Cordotomy and Alternatives

Cordotomy: Definition

Cordotomy is a surgical procedure performed on patients suffering from severe pain due to cancer and other incurable diseases.

The purpose is to achieve elimination of pain and the perception of temperature. The procedure renders inoperative selected pain-conducting zones in the spinal cord.

This procedure is usually performed under local anesthesia using a fluoroscope.

Open cordotomy, which requires a laminectomy, is often risky for patients with poor medical histories or deteriorated conditions, but may be required if percutaneous* cordotomy either isn’t possible or an attempt has been unsuccessful.

[* percutaneous = administered or absorbed through the skin, as an injection]


A number of alternative surgical procedures have evolved in the 20th century, including the following...

Commissural Myelotomy

Commissural myelotomy is one alternative to cordotomy.

The term, commissural, comes from the term, commissure, which means: a connecting band of nerve fiber, esp. one joining the right and left sides of the brain or spinal cord.

It is a surgical procedure in which a multi-level laminectomy is performed to expose the appropriate lumbar or sacral segments of the spinal cord. With the help of an operating microscope, a vertical incision is made and the spinal cord is divided.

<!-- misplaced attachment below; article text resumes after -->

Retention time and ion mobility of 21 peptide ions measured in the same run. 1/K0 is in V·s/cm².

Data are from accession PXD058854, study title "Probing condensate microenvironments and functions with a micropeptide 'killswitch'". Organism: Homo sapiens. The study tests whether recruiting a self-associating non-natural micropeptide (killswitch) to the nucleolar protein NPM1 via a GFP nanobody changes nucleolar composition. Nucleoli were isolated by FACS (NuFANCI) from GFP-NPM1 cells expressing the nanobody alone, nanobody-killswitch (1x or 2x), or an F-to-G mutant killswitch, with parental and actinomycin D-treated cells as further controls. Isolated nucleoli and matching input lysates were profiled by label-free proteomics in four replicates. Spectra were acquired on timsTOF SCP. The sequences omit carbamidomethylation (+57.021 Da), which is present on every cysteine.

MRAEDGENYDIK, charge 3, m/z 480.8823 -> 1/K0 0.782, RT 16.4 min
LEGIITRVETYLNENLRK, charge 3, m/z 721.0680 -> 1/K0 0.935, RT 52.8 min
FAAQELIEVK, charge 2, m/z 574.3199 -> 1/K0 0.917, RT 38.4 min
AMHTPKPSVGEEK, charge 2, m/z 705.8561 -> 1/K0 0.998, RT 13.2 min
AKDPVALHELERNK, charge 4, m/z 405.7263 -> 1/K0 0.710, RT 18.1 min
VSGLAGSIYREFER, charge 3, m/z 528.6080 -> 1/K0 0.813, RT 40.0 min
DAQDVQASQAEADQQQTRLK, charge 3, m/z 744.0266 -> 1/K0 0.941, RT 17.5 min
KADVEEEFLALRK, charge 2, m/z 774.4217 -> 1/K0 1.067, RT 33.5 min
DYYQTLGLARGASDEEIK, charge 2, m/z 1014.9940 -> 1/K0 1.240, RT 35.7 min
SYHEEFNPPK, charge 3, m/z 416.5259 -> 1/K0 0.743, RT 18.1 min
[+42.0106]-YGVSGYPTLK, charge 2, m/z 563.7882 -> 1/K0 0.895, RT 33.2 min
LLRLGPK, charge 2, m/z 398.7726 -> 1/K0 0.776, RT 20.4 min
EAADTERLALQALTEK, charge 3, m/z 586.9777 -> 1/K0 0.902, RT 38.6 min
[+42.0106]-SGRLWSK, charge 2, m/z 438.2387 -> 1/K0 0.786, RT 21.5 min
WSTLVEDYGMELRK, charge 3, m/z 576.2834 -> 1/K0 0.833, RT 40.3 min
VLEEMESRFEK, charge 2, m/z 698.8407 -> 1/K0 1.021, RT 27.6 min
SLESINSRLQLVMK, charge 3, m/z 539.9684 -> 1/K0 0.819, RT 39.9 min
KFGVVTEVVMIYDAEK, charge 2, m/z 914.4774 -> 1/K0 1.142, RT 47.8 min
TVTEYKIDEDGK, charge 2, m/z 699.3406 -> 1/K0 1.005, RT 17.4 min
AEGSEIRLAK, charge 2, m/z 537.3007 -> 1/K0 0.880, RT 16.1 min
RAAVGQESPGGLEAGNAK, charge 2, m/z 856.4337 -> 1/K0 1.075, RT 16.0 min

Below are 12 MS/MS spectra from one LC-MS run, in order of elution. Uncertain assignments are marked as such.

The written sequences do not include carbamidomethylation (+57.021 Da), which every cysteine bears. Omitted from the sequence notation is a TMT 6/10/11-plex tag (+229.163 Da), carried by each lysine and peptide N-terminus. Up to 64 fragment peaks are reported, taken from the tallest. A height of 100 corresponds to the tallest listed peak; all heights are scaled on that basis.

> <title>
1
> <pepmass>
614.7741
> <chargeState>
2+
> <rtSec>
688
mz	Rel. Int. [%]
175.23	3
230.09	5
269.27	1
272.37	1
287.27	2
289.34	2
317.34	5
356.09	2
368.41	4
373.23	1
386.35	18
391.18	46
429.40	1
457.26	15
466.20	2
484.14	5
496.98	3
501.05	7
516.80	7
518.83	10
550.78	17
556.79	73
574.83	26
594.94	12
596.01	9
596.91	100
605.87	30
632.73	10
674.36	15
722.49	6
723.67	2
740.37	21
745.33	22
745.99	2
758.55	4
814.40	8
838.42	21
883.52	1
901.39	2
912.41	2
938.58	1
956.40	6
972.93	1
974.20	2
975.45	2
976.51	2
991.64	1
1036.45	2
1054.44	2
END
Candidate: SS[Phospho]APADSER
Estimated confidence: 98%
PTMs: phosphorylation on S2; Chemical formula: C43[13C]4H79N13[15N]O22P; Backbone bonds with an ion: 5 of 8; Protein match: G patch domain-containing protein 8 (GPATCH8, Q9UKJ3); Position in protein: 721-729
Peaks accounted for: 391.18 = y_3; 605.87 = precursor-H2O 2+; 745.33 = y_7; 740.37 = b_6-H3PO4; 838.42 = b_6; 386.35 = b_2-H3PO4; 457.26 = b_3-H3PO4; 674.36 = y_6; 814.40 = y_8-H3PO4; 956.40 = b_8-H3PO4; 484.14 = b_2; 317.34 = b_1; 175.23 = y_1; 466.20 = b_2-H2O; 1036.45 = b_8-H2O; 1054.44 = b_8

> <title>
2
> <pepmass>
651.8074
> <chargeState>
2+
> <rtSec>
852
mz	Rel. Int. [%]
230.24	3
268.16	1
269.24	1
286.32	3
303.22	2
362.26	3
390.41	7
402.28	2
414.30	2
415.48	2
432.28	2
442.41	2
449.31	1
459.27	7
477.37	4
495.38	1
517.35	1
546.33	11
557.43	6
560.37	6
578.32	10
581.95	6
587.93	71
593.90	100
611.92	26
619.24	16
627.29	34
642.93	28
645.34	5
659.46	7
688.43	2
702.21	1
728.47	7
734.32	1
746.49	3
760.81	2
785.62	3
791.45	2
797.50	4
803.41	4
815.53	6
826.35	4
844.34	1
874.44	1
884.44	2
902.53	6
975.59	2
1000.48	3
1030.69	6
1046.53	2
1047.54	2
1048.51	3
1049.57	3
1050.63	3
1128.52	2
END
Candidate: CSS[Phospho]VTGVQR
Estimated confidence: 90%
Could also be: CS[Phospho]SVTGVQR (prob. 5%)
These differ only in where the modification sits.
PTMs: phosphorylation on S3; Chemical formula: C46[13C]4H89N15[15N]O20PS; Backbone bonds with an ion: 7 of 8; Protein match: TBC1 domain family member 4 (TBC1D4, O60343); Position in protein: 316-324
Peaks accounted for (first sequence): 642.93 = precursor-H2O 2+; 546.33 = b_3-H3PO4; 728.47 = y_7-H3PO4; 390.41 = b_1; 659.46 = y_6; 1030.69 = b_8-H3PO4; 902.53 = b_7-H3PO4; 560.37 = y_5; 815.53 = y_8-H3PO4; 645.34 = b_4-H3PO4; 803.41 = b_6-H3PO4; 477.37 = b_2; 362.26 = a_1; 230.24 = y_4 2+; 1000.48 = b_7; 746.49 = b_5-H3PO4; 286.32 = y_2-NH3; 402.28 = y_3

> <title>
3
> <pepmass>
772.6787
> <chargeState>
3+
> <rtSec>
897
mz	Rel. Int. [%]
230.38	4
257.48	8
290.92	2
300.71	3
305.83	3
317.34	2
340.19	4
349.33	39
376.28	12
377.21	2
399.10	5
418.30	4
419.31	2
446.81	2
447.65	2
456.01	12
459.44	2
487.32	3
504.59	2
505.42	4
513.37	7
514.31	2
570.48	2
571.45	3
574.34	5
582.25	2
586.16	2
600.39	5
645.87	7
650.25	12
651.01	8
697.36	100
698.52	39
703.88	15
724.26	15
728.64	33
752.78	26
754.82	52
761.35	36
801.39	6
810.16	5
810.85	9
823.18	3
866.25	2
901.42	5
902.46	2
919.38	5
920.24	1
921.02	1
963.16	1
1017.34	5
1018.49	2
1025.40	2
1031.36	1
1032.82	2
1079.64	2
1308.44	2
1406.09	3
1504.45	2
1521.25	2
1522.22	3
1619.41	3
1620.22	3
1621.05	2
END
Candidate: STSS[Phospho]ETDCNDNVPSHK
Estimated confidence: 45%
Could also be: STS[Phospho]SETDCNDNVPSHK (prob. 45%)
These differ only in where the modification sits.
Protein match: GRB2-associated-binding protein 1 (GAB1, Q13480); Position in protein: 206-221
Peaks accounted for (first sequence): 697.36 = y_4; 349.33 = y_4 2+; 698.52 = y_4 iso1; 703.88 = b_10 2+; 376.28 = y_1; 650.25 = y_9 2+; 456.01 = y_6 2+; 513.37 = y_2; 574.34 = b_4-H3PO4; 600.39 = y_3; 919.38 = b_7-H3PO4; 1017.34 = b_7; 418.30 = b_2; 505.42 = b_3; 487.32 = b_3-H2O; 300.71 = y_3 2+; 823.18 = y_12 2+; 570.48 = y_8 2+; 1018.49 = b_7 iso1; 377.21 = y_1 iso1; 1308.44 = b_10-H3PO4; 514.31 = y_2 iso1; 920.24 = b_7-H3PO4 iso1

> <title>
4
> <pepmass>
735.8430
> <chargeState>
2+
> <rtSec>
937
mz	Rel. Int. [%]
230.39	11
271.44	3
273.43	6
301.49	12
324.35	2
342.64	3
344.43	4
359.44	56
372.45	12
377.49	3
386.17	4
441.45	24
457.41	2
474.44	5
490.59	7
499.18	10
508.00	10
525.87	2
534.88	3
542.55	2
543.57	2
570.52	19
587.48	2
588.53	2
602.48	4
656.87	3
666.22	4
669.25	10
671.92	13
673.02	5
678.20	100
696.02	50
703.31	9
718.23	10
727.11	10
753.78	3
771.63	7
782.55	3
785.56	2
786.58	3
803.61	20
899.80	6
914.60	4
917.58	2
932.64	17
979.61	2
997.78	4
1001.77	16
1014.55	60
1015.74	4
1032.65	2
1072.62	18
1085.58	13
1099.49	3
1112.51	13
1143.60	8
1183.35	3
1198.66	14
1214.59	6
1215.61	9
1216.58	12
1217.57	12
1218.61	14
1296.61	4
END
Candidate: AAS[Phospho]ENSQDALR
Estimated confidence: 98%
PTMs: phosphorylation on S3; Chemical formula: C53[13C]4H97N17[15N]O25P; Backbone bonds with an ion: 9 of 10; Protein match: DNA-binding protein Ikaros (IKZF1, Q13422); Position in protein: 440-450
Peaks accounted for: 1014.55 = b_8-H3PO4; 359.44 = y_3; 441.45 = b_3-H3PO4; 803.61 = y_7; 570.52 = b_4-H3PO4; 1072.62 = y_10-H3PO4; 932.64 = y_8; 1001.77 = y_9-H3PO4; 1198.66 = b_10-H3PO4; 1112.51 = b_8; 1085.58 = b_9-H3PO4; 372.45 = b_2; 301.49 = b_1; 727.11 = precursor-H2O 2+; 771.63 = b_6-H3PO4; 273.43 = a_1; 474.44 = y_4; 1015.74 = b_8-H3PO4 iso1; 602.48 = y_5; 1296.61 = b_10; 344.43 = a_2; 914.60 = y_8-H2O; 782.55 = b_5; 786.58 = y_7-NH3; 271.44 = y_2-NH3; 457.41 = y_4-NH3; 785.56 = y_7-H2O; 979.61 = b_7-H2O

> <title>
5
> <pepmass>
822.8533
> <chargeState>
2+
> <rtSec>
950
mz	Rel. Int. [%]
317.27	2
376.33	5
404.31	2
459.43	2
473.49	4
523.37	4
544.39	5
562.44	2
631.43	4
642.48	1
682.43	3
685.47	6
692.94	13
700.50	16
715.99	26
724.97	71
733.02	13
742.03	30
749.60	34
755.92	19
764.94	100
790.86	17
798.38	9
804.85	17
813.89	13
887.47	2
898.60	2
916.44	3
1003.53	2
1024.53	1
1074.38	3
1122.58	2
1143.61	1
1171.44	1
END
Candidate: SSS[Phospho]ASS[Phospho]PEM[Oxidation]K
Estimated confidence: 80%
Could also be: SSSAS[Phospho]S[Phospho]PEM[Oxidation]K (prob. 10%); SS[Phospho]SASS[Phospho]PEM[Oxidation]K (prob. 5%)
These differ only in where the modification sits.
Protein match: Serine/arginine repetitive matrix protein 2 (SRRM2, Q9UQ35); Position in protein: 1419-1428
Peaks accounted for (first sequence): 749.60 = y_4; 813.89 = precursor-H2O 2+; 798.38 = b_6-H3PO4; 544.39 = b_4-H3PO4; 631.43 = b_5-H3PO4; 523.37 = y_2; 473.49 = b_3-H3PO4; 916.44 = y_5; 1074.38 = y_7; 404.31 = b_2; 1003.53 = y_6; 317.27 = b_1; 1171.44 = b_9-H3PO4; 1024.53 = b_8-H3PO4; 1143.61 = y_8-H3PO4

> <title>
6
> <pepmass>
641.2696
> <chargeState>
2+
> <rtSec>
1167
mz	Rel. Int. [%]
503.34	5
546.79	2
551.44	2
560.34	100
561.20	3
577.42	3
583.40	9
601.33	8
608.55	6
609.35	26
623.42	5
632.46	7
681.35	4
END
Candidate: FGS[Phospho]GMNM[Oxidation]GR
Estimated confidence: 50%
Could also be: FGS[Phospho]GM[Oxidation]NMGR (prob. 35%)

Commissural myelotomy interrupts pain-conducting pathways that run through the center of the spinal cord. Bilateral and midline pelvic or perineal pain are indications for use of this technique. Potential post-operatives issues may be sphincter or motor dysfunction.

Punctate Midline Myelotomy

Punctate Midline Myelotomy is a minimally invasive procedure used for the treatment of pelvic and visceral cancer pain. It is a recent and promising development in the treatment of this type of pain.

While surgical treatment of intractable visceral pain has always been a challenge, a recent discovery of a specific visceral pain pathway has been a promising discovery.

Recently, Dr. Elie D. Al-Chaer and his colleagues discovered a new pathway in the spinal cord specific to visceral pain - the pain that originates from visceral organs such as the colon, the bladder and the pancreas.

The new pathway is located in the posterior columns, traditionally believed to mediate light touch and kinesthesia. This discovery led to a paradigm shift in our understanding of pain pathways and in the approach to treat intractable visceral pain.

As a result, punctate midline myelotomy was introduced around the world as a new surgical procedure for the treatment of visceral pain residual to cancer and refractory to conventional treatment. It is a neuroablative operation with the intent of interrupting the midline of the dorsal column. It has demonstrated efficacy in the treatment of otherwise intractable abdominal and pelvic cancer pain.

Due to its effectiveness, simplicity, safety, it may become the treatment of choice for intractable visceral pain.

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